When I lived in the Southwest, I could tell autumn was approaching when the light in the sky began to change.
The seasonal shift was always subtle but unmistakable as the sun began its journey from summer to fall, replacing long, warm days with increasingly shorter and cooler days. For desert dwellers, this is one of the first visual cues to the inevitable shift in seasons. But anyone who has observed this transformation in the outside light knows that it is easy to identify but difficult to describe.
Imagine my delight, then, when I relocated to the Northwest and discovered a whole new way to experience the change in seasons. The desert offers many natural wonders, but while I lived there, I never had the chance to watch squirrels gather nuts for the winter or marvel at the sight of wave after wave of noisy geese flying in formation to warmer climes. And there is absolutely no comparison between the Evergreen state and southern Nevada when it comes to fall foliage.
Even though I've lived in Washington for almost 20 years, I never fail to be amazed by the brilliant display of red, orange, and yellow as Mother Nature paints the summer landscape with a stunning palette of autumn hues.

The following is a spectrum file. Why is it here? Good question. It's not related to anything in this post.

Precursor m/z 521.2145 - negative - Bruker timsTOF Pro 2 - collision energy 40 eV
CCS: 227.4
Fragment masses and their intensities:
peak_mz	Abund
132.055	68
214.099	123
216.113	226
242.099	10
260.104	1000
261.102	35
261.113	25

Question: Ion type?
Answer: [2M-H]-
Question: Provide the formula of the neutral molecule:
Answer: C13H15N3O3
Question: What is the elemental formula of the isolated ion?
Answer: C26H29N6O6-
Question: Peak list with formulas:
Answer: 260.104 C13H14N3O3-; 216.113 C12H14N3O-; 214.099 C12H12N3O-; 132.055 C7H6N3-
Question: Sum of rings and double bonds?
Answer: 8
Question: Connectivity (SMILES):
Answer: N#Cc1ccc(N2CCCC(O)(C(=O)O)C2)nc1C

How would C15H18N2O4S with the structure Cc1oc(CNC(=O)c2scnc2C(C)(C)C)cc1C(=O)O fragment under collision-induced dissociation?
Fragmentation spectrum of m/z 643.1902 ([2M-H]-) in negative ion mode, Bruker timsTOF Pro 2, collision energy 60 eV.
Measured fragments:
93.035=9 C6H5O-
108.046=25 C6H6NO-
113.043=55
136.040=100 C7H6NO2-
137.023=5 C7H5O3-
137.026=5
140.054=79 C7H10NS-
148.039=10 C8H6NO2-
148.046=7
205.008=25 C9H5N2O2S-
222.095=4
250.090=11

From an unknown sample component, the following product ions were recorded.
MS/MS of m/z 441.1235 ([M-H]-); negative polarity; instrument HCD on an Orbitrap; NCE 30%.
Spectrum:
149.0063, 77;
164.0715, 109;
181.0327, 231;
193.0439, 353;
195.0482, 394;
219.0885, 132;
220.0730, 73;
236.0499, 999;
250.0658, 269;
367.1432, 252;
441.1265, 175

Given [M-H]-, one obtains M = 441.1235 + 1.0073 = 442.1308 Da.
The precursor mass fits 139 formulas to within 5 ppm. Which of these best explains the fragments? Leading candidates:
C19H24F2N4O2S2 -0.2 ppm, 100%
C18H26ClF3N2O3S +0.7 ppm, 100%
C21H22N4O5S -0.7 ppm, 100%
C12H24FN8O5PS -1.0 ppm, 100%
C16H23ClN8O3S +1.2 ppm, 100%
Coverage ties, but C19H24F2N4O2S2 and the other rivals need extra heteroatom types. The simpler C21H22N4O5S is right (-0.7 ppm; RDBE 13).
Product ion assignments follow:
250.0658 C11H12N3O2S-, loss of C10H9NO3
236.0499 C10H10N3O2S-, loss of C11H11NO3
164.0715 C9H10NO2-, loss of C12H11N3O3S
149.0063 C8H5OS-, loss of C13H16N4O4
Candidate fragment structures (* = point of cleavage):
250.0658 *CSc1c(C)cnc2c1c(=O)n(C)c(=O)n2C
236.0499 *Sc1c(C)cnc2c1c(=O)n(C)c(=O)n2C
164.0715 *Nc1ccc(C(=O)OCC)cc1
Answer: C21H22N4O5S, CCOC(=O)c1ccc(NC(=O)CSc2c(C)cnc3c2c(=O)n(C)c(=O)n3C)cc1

Now that the leaves are beginning to turn, this is a perfect time to share the wonders of the seasons with little ones. The library has a fine selection of picture books and easy nonfiction that focus on nature's transformation from summer to autumn. "Autumn Leaves" in particular is a good place to start because the author uses full-color photographs to present a striking myriad of leaves "dressed" in their finest fall adornment. In addition, many of the individual leaf photographs are accompanied by a picture of the tree from which they actually grow.
The book offers a fun, visually appealing way to read about autumn foliage without feeling like a school lesson, yet there is plenty to be learned by both child and parent.
Perhaps checking out a book about autumn will inspire you and your family to get up close and personal with the surrounding foliage. A leisurely drive within Clark County to look for changing colors could make for an entertaining day trip.
And with the help of this week's book, young and old alike can have fun playing a version of "I Spy" with the Northwest's bounty of colorful leaves.
Jan Johnston is the collection development coordinator for the Fort Vancouver Regional Library District. Email her at firstname.lastname@example.org.